It wasn’t to last, however. Over the next couple of days, rumours spread, and in accordance with mob mentality it was decided that the best solution was to smash some more stuff up. Mobs descended on Moorfields, home of a large Irish population, and then began a programme of attacking just about every building of importance in the city – the Temple, the Inns of Court, the Royal Arsenal, various embassies, the prisons, the palaces, and the Bank of England twice. Why it was felt that the Bank required two attacks I don’t know, it’s not like there was anything of interest in there. Newgate Prison was burnt down, and in an astonishing show of intelligence and compassion the rioters didn’t think to let the inmates out first. Of course, Savile’s house was targeted.

Perhaps the strangest attack of all was on Langdale’s Distillery in Holborn. As the distillery burned, liquor flooded the streets. The crowd, not being the sort of people to look a gift horse in the mouth, decided to drink their fill of free booze. Free booze… that was on fire. Accounts speak of men, women and children knocking it back unto death. Seriously, even I wouldn’t do that.

With no police force to speak of, there was little to check the robbers, and the city was effectively in a state of anarchy. On 9th June, the King ordered the Army in. Order was eventually restored, with 285 rioters shot and 139 arrested. 25 of the ringleaders were executed.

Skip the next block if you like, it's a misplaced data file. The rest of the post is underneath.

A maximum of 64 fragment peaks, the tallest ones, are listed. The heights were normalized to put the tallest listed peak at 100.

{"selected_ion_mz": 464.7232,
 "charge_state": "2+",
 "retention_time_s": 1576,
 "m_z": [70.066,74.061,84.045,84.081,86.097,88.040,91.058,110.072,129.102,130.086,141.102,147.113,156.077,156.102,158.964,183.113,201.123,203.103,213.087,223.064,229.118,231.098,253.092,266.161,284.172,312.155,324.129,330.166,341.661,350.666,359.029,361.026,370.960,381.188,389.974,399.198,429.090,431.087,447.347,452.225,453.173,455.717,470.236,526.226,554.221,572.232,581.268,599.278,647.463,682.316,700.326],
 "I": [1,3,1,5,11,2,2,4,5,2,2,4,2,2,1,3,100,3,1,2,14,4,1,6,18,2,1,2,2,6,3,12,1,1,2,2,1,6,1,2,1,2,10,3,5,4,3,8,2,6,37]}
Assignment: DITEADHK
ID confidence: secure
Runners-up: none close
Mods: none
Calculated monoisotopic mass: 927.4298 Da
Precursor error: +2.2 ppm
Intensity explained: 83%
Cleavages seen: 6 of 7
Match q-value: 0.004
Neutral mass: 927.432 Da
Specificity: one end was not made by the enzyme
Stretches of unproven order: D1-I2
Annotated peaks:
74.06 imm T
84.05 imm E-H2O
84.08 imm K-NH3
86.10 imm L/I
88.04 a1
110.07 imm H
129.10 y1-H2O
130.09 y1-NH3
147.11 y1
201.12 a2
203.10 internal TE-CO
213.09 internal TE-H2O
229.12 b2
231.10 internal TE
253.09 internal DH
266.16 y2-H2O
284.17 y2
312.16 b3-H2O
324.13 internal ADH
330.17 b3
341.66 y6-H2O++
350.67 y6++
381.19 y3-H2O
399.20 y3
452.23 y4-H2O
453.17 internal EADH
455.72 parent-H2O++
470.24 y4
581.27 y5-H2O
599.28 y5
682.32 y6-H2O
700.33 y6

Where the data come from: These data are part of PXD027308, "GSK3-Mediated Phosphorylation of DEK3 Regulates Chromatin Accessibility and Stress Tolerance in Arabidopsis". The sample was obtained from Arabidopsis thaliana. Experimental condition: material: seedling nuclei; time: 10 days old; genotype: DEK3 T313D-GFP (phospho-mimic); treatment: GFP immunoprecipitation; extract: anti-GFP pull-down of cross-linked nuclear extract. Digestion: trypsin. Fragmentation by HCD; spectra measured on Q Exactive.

The Gordon Riots, as they came to be known, were one of the most shameful events in the history of London. Hundreds of thousands of pounds worth of damage were caused by the rioters, mostly to property owned by Catholics, and the incident was a blow to the acceptance of democracy in Europe. The Riots did have one positive effect, though – they highlighted the need for a proper police force in London.

As for Gordon himself? Well, he was acquitted and, after more adventures, eventually converted to Judaism. Funny how things turn out, isn’t it?


Filed under 18th century, Booze, Churches, Crime, Disasters, History, London, Notable Londoners, Politics, The City, Westminster